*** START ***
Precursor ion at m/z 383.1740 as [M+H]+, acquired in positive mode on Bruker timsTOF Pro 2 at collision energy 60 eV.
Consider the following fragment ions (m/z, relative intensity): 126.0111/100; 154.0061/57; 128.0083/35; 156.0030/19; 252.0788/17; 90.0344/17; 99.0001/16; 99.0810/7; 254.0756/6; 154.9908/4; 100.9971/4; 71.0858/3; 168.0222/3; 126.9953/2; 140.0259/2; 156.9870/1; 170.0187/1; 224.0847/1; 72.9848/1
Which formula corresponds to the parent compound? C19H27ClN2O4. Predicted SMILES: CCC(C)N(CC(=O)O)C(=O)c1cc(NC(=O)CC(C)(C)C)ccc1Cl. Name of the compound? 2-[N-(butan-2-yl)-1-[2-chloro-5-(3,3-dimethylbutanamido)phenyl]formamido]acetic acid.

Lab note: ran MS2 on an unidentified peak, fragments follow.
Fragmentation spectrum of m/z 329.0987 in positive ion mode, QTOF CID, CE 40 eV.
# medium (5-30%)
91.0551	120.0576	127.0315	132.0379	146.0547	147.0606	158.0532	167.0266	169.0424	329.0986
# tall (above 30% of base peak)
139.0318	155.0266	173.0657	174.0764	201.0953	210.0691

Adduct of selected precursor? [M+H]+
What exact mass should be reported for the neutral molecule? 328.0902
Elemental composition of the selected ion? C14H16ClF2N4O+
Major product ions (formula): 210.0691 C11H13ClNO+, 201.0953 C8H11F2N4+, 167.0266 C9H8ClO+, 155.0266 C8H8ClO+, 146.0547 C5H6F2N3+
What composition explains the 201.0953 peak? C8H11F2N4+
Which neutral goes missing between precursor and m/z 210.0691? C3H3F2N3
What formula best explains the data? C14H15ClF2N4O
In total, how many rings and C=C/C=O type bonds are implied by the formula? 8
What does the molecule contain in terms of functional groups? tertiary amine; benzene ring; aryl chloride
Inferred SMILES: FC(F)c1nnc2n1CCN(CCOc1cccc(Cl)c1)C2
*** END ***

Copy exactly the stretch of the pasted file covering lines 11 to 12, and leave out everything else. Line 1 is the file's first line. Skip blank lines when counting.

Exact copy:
What exact mass should be reported for the neutral molecule? 328.0902
Elemental composition of the selected ion? C14H16ClF2N4O+